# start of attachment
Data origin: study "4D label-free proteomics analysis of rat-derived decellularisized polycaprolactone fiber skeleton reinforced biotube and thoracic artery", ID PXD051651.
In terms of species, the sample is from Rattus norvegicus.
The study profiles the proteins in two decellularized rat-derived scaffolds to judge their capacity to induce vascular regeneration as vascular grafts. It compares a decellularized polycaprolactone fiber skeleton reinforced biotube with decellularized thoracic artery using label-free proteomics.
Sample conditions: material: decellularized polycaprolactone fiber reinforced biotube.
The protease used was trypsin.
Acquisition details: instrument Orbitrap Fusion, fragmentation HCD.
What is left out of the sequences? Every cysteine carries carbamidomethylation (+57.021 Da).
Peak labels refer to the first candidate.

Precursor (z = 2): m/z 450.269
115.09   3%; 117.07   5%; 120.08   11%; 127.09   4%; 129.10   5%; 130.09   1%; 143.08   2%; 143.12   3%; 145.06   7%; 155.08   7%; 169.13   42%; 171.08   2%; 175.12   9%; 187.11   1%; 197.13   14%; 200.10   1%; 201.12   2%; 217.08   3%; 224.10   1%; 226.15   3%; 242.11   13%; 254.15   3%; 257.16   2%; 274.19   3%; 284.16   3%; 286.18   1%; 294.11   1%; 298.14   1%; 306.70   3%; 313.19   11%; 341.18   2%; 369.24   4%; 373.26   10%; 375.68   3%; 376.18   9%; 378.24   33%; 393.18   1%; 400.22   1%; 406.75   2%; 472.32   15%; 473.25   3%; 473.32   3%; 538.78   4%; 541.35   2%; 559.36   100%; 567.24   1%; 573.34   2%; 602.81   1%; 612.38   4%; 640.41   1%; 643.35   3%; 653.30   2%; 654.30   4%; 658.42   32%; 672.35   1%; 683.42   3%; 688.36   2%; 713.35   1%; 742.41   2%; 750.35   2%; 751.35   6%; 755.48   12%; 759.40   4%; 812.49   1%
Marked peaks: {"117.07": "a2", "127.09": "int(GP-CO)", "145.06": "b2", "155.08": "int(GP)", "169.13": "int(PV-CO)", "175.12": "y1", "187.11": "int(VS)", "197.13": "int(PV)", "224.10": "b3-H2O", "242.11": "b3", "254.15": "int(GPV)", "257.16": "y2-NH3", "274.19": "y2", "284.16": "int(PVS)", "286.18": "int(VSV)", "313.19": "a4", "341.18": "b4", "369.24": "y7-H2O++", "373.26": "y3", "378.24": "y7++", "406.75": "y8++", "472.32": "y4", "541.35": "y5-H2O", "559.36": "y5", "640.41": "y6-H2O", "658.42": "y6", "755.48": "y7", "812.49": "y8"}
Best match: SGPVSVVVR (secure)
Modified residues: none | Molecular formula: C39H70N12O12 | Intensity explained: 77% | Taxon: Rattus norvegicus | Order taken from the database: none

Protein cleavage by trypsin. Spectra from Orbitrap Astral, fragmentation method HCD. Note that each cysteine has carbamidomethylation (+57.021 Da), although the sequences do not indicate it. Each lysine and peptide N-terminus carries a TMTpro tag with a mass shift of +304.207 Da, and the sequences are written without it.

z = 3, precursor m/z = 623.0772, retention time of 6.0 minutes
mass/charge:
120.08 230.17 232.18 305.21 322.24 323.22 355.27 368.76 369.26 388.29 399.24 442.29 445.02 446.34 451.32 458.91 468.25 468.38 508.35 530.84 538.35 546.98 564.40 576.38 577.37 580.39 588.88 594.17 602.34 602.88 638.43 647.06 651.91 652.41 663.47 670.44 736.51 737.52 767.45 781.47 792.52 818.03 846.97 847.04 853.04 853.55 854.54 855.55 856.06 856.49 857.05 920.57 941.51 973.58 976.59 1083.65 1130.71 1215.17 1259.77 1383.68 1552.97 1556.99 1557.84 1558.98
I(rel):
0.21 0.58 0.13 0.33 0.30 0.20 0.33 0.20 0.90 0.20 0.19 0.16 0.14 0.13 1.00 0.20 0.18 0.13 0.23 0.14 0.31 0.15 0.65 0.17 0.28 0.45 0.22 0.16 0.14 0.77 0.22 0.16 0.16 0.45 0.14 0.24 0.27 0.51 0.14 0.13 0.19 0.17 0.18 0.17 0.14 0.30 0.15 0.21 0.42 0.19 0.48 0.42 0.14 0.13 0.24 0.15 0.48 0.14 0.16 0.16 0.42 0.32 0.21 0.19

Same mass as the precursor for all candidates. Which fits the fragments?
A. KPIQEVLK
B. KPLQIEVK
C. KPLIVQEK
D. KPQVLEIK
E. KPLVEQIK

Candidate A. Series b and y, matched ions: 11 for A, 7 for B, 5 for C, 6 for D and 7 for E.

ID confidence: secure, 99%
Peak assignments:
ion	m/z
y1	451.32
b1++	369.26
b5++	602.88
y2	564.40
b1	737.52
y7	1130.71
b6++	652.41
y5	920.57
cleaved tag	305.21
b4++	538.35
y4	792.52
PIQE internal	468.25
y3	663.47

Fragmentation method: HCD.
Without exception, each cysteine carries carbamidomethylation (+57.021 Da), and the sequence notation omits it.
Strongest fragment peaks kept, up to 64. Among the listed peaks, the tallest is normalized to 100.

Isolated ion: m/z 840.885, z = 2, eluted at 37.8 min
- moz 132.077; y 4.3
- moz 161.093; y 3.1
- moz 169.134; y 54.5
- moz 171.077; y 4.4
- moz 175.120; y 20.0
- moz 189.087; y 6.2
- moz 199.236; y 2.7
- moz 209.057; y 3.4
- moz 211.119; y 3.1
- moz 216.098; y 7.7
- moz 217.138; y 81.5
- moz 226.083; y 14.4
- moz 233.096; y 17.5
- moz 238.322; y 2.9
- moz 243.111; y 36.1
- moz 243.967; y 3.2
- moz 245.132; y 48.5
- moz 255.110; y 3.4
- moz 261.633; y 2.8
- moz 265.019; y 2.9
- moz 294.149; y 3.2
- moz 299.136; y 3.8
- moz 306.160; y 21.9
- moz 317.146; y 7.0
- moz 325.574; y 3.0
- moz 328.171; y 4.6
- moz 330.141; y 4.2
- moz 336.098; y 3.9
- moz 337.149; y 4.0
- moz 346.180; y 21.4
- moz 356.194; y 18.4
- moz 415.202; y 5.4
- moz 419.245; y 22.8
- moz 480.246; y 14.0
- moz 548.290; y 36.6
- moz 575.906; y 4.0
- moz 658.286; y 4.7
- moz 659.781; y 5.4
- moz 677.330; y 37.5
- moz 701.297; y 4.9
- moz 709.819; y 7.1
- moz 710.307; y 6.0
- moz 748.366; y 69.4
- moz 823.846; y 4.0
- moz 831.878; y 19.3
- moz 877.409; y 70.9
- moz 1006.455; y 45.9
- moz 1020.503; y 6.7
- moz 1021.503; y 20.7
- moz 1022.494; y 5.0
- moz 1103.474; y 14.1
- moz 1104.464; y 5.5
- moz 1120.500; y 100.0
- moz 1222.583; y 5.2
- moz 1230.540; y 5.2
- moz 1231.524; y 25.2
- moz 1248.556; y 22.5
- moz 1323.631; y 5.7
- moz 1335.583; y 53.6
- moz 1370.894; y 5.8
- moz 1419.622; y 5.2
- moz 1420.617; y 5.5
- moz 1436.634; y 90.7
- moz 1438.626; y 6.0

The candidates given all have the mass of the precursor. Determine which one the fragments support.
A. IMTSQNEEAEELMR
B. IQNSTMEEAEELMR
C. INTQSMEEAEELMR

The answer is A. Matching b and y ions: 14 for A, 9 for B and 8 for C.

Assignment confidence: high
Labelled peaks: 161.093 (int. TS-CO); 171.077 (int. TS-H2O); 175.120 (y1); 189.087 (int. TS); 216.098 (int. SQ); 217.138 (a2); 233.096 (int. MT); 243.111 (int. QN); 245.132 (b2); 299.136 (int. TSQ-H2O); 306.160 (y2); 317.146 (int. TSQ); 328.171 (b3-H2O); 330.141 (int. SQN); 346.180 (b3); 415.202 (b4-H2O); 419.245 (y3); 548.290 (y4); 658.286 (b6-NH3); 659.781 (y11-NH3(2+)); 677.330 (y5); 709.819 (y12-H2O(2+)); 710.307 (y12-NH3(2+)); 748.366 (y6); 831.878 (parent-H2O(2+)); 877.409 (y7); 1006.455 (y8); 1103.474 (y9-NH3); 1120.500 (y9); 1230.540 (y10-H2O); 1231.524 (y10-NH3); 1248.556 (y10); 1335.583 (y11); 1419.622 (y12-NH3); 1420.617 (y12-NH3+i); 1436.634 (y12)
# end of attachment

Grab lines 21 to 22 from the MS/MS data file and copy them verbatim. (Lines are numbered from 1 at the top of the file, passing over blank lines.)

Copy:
A. KPIQEVLK
B. KPLQIEVK